Most of the streets were laid out in a grid tilted diagonally to Del Monte Blvd. on the east and Highway 1 to the west. And several of these little streets were dead ends, terminated by sand dunes. The whole city, I’d been told, was built on the grounds of an old sand- mining company (“sand-shoveling” company might be more apt). And now the place seemed to consist of big-box stores mixed in with little-box stores with a few houses sandwiched in, and small industry—urban sprawl running north out of Monterey.
Having ignored the place’s street names, I’d found myself lost in a little maze. Nevertheless, it wasn’t long before I found the place—a four-story, recently-built commercial building. The exhibit was on its spacious ground floor.
Walking in, I spotted Gail Enns. She introduced me to Craig. And I soon learned Craig was also a Sand City city councilman.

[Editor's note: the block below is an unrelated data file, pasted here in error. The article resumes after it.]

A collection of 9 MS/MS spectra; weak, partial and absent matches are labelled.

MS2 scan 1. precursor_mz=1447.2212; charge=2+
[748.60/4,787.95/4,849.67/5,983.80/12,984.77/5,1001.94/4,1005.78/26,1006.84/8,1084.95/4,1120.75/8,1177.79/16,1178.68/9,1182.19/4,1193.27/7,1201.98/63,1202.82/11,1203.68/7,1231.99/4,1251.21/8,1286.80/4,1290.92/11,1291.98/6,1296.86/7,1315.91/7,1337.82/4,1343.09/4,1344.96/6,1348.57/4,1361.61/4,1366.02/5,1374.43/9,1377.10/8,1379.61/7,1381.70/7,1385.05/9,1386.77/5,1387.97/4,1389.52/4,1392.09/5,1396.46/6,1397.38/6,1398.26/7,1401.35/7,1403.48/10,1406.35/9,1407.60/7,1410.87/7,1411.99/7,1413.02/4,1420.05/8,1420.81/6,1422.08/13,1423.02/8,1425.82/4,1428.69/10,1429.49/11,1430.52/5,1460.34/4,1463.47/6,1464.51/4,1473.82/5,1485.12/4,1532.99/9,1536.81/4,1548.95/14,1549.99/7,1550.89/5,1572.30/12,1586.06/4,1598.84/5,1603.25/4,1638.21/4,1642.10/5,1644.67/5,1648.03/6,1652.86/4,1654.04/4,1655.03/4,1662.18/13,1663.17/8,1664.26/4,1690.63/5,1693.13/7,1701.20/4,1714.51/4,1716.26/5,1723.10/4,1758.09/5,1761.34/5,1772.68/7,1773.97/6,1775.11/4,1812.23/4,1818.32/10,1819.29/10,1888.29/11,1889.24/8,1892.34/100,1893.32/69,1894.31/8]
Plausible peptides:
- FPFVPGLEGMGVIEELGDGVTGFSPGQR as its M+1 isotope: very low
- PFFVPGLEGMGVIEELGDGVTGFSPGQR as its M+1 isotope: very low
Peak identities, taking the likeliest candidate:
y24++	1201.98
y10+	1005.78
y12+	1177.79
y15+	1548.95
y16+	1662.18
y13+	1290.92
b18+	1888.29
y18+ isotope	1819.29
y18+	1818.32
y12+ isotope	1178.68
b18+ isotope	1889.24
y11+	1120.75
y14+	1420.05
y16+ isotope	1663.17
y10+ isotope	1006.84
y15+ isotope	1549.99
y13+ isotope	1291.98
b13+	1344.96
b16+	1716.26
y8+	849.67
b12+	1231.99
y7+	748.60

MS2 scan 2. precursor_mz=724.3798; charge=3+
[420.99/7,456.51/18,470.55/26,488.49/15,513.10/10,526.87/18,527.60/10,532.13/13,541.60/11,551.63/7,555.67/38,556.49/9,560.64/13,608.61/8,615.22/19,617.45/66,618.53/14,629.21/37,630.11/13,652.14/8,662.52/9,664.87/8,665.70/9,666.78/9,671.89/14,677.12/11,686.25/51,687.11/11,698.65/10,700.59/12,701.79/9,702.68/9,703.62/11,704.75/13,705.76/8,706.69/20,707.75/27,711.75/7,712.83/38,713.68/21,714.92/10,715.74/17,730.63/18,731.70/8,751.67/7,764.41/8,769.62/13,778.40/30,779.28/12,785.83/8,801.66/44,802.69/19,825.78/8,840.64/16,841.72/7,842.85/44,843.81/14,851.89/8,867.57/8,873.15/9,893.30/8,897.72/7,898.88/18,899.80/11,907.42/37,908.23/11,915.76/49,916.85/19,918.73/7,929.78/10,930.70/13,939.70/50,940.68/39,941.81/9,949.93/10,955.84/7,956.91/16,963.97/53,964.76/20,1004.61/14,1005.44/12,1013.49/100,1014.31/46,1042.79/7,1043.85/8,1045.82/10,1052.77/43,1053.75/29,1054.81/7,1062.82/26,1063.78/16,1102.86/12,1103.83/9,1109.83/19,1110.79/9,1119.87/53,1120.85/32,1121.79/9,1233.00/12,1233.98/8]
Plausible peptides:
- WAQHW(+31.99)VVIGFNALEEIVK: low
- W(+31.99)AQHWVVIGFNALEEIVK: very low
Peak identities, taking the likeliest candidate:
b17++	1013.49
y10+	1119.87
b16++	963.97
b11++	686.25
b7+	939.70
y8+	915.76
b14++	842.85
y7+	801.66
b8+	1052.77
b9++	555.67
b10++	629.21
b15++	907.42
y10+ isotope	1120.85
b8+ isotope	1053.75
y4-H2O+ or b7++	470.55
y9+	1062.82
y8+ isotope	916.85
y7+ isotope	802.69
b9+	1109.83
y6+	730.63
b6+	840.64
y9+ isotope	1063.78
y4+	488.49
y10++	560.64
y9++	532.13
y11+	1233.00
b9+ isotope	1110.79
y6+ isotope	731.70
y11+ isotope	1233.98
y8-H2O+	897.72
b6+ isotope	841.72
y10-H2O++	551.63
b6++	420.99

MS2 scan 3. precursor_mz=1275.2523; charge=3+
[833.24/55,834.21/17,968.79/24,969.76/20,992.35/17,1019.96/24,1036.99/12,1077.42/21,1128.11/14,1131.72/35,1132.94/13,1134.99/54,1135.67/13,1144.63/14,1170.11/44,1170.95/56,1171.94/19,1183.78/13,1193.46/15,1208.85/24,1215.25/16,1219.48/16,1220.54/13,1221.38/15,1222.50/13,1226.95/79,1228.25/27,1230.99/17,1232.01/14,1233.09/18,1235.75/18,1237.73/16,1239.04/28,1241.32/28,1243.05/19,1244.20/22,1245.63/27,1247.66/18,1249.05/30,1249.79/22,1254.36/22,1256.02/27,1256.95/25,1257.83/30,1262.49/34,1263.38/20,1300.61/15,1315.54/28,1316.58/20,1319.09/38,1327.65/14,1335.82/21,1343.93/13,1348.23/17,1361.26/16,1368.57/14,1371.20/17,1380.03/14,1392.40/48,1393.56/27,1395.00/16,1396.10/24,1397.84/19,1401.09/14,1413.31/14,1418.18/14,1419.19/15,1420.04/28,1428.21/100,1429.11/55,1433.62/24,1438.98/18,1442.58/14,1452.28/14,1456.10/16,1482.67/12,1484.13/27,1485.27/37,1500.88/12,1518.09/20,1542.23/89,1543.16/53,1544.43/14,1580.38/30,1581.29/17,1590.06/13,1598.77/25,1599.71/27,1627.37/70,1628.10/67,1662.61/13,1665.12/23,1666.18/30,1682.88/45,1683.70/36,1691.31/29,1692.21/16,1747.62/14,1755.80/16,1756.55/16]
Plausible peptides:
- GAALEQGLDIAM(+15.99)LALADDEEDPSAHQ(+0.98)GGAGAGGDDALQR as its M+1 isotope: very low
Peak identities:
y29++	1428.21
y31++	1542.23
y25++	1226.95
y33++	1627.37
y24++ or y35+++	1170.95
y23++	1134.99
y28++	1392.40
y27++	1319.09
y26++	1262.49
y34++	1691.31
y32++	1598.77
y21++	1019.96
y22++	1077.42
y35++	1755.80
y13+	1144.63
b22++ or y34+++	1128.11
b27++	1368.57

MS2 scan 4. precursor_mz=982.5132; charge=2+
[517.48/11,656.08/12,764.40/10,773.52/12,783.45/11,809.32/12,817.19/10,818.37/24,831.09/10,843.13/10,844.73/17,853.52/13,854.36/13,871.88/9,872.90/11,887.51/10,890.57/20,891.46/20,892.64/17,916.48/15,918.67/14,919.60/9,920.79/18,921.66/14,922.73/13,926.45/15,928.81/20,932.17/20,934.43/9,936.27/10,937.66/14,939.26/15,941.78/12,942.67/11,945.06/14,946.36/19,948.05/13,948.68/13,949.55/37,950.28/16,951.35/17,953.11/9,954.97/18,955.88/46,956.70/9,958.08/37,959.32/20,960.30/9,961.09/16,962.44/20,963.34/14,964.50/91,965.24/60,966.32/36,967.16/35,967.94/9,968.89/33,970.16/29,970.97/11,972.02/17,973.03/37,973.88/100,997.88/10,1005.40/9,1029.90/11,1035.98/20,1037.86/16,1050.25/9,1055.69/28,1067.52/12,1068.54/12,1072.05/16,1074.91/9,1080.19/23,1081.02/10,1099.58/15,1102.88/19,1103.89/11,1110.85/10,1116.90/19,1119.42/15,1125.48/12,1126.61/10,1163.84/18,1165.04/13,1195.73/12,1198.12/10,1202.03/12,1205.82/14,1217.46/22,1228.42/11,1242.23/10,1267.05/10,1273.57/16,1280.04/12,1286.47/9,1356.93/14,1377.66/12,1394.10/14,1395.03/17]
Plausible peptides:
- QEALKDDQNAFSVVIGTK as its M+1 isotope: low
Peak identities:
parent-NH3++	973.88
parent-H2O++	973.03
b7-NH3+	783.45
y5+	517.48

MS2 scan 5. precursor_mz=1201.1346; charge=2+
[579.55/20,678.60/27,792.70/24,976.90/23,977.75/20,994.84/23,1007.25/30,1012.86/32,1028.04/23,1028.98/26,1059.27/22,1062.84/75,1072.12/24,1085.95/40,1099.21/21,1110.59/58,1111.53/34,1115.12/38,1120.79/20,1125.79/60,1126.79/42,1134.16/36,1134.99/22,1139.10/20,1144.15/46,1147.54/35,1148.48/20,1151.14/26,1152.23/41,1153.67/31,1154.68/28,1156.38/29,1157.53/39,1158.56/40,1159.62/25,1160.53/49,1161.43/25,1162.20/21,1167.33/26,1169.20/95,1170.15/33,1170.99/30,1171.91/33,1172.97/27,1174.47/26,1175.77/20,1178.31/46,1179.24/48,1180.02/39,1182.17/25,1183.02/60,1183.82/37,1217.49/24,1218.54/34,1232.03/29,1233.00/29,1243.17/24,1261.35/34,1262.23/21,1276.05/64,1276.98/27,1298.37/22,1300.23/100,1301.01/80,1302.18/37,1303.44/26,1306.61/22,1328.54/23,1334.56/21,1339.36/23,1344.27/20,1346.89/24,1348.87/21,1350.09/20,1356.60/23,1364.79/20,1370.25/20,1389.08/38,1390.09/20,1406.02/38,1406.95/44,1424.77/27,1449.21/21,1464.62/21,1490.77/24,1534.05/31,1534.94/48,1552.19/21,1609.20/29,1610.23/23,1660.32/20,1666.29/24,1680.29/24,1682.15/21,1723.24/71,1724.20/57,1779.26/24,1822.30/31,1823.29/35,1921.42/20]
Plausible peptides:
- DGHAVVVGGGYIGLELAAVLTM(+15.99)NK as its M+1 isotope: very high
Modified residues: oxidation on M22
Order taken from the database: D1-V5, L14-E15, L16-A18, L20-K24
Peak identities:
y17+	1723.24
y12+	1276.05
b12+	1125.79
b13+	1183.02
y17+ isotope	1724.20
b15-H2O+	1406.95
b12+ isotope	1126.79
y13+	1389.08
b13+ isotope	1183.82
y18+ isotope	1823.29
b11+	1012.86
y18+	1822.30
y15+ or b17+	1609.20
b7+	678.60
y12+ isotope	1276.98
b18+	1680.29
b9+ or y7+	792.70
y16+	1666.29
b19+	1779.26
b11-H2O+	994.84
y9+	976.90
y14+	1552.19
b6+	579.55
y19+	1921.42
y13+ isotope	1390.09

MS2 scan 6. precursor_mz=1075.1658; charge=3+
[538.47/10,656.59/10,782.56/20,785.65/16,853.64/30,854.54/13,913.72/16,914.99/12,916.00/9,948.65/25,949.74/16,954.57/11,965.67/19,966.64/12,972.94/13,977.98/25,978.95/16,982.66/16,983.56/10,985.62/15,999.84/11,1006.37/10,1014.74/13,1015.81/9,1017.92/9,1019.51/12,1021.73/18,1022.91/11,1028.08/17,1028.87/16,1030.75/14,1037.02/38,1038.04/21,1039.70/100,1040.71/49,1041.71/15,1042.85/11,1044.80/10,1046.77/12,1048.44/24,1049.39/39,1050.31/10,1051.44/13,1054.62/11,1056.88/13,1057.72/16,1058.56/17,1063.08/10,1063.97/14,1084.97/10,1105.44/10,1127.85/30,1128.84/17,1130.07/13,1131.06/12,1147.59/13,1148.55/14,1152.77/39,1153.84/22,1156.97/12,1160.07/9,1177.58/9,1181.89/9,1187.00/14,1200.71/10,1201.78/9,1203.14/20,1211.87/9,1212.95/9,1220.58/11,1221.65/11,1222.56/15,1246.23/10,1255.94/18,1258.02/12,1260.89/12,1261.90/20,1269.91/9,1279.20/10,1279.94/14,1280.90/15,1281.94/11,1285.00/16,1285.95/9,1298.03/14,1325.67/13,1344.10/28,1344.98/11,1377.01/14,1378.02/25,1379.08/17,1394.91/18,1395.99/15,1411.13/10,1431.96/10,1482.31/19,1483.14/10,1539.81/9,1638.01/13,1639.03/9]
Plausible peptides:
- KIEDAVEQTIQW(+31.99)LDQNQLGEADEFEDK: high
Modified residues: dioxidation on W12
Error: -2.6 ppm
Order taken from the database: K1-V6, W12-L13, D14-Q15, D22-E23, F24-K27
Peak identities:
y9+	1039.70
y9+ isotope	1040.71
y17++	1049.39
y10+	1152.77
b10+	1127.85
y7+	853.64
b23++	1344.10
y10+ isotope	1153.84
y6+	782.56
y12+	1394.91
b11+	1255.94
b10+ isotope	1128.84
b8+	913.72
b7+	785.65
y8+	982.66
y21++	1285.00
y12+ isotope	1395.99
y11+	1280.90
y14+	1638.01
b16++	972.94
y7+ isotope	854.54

“This place has a city council? I asked. “You mean, Sand City is actually incorporated?”
It was. 300 people live in Sand City, he told me. And it had its own mayor, police force and four city councilmen. “And counting the mayor, three of us are professional artists!” Craig added. I let the phrase “professional artist” pass—what exactly is a professional artist?—in favor of contemplating a city with a majority of artists at the top of its bureaucracy. The silence that followed in the wake of his statement begged for at least a bon mot but, for the life of me, I couldn’t think of a single thing to say. So Gail Enns made a move, “But the city still doesn’t give much money to the arts!” Her comment was received with nods all around. Just the way it is. By then, Patrick Frank had joined us. We all chatted a bit more and then I wandered off to get a look at the actual exhibit.
What Is Seen? What Is Heard?